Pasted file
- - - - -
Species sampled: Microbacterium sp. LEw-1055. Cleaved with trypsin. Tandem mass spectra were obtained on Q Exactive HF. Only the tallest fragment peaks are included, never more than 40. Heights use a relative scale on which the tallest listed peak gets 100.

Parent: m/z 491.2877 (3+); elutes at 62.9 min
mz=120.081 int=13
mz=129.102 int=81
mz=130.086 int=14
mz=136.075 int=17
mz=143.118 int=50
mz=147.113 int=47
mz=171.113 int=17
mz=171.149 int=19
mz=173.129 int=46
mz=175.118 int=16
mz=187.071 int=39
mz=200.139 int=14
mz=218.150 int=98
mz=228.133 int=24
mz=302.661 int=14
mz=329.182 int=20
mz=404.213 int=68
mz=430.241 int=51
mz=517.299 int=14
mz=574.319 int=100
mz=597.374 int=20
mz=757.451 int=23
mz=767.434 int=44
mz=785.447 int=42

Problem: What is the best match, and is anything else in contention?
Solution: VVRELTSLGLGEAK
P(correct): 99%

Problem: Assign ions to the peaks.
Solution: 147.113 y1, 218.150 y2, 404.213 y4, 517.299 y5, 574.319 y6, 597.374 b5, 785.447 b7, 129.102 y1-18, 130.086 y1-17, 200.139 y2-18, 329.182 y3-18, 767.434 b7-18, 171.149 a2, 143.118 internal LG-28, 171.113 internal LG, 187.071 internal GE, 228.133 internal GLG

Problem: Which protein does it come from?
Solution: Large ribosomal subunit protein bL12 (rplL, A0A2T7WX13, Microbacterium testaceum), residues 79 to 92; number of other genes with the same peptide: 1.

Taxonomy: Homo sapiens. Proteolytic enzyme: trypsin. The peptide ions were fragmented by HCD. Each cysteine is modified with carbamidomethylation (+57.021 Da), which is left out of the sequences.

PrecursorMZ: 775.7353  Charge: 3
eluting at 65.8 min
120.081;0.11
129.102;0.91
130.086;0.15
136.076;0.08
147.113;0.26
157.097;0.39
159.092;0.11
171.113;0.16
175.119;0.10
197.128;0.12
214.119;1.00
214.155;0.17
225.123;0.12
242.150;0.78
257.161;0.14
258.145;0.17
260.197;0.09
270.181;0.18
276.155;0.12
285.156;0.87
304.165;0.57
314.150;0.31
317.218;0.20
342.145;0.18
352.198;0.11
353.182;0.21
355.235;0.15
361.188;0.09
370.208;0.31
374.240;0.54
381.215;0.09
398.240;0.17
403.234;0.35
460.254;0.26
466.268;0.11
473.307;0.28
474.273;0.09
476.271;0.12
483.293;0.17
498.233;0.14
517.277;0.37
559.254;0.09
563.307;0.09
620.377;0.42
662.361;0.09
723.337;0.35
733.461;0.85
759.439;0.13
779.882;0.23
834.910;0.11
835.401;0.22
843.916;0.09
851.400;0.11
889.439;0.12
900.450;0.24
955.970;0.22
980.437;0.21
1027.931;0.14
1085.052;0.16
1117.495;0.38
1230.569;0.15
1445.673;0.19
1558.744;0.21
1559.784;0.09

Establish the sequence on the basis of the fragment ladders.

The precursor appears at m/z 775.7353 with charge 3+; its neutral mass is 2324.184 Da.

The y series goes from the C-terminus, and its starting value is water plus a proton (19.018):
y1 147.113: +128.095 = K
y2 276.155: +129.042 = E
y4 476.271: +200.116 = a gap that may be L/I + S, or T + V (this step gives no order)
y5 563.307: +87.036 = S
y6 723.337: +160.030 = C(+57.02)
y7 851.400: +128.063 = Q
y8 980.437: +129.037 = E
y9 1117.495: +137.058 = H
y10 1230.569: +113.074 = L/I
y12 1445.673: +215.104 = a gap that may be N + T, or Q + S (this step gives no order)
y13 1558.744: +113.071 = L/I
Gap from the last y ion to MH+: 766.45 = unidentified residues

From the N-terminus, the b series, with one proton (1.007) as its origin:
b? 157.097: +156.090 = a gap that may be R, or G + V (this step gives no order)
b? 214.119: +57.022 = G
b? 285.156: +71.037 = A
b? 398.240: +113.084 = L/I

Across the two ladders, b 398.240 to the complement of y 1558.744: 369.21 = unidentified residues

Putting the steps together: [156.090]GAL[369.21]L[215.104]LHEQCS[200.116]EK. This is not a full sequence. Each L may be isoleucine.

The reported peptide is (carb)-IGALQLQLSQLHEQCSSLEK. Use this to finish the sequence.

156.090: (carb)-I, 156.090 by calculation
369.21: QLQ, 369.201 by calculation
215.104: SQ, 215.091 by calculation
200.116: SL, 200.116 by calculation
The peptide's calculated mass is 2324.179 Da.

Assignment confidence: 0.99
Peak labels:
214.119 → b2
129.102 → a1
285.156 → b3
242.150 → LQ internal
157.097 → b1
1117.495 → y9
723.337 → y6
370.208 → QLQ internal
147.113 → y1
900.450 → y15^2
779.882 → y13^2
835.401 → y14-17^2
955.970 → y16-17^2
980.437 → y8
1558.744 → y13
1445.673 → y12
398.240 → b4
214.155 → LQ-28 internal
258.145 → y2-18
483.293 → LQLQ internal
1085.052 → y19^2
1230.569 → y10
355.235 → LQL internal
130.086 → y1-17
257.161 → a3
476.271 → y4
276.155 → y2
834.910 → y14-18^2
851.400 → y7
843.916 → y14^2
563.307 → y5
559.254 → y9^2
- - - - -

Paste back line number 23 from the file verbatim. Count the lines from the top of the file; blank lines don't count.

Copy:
mz=597.374 int=20